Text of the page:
There was a period of a few years in my life when I practiced fasting once a week, totally abstaining from food for that day. I was motivated in part by the life of John Wesley, who throughout his life fasted one day a week. At the end of the time, I came to the conclusion that such fasting was not benefiting God or me. It often made me feel like life was more endurance than living. And more importantly to me, during such days of fasting, I tended not to want to engage with people as much as when I did not fast. Eating with people is a great opportunity for fellowship and sharing Christ.

I do not want to denigrate in any way those who practice regular fasts. I note that others may read the Colossians passage different than the way I read it. For me, whether one fasts regularly or never fasts is a Romans 14 matter, where each one should follow their own persuasion. But for me, fasting is most effective when it is done for a specific purpose, usually in relationship for the needs of others, to seek God to remove some burden or supply some need.

You asked about the significance of the Lord’s supper. The Lord’s Supper is a time of remembering the personal meaning of Christ’s death. It comes out of the Passover meal, which in Exodus 12 was to be celebrated to remember the great work of God’s deliverance of Israel from Egypt (Exodus 12:25-27). But the Passover was only a type of the great work Christ would do in delivering us from the bondage of sin. Christ became our Passover (1 Corinthians 5:7). Just as the Passover celebration reminds us of the deliverance from Egypt, so the Lord’s supper reminds us of Christ’s deliverance from our sins. In 1 Corinthians 11:26, the celebration of the Lord’s Supper is celebrated to show the Lord’s death until He comes. It is a time to express our deepest gratitude to God for the sacrifice of Christ, and to reaffirm anew our dependency on Him for our very life. That which sustains us, His very body and blood, is what we remember and celebrate at the Lord’s Supper.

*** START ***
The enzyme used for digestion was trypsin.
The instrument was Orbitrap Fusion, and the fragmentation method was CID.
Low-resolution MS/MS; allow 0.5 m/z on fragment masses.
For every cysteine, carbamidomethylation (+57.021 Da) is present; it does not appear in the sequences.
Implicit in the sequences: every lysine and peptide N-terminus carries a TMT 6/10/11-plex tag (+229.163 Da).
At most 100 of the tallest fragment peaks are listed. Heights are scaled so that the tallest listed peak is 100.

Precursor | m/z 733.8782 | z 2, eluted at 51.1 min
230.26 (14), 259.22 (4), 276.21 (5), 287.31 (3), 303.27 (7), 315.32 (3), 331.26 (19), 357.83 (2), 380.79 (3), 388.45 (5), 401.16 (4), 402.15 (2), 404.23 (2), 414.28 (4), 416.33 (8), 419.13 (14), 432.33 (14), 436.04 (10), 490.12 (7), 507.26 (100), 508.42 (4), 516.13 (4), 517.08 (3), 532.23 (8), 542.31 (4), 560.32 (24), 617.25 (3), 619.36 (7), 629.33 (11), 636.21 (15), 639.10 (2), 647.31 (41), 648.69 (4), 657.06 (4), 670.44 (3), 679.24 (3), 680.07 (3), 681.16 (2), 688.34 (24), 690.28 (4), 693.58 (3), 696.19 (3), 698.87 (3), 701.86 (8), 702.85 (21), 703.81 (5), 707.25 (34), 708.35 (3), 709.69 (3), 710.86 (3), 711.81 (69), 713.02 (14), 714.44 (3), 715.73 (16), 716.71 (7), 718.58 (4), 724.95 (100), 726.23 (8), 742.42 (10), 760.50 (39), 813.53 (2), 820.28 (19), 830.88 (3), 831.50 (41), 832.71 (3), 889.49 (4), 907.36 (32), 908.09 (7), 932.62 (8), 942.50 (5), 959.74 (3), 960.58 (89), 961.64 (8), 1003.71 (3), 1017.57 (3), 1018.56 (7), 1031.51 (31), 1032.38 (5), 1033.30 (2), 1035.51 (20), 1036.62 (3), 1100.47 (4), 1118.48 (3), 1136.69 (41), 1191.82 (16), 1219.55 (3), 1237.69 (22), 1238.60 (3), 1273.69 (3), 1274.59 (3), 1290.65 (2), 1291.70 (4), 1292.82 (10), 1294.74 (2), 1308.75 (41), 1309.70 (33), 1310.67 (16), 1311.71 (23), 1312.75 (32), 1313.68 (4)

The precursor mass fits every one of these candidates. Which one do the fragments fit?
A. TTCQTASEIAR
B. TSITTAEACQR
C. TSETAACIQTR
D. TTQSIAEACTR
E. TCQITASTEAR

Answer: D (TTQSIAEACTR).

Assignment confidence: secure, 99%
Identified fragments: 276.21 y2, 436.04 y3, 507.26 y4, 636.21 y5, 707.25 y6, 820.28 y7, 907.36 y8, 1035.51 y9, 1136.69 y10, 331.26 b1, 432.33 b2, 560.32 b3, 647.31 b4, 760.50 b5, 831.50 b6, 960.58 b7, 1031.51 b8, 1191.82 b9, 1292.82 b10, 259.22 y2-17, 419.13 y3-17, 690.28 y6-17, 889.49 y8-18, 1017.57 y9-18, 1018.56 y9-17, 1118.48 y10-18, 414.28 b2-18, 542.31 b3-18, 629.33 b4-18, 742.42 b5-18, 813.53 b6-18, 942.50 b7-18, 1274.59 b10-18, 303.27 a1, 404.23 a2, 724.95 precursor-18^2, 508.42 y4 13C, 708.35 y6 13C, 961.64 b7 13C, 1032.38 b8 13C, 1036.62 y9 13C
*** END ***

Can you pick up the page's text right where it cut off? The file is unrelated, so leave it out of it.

I think, somewhat unfortunately, the Lord’s Supper has taken on a somber and sometimes deadening feeling. For many, it seems to be an attempt to re-enact the meal Jesus ate with His disciples, which was far from a joyous time as both Jesus and his disciples were facing imminent trouble. It seems that some intentionally or otherwise try to duplicate that first Lord’s supper in its solemnity and sorrow. Others may take the warning passage in 1 Corinthians 11:27-30 and use this as a reason to make this an intensely personal examination time to ensure worthiness to join in the ceremony.

But although the first Lord’s Supper was a time tinged with sadness, it was a feast that Jesus longed to eat with His disciples before His death. He said to them at the feast that He would give them His joy. Again, I look to the Passover as a model. The first Passover was a trying time for Israel, an unsettling time, and a time of death throughout the land of Egypt. But thereafter, the Passover celebration was a time of great joy and delight in the deliverance of God. So, I see attempts to recreate the sadness of the first Lord’s Supper to be mistaken. I think we should celebrate the Lord’s Supper. It is a time for His people to worship Him in awe and holiness, and to let their hearts expand in praise and adoration to Jesus who endured so much to bring about our great salvation. It is not a time of death for us, but of life. I think we should examine our hearts before we ever come to the communion service, so that at the service we may have hearts prepared to adore Jesus.

I hope these thoughts are helpful to you in making the service meaningful in your life and well-pleasing to the Father.

May the Lord Jesus bless you as you seek to follow Him,

a fellow servant,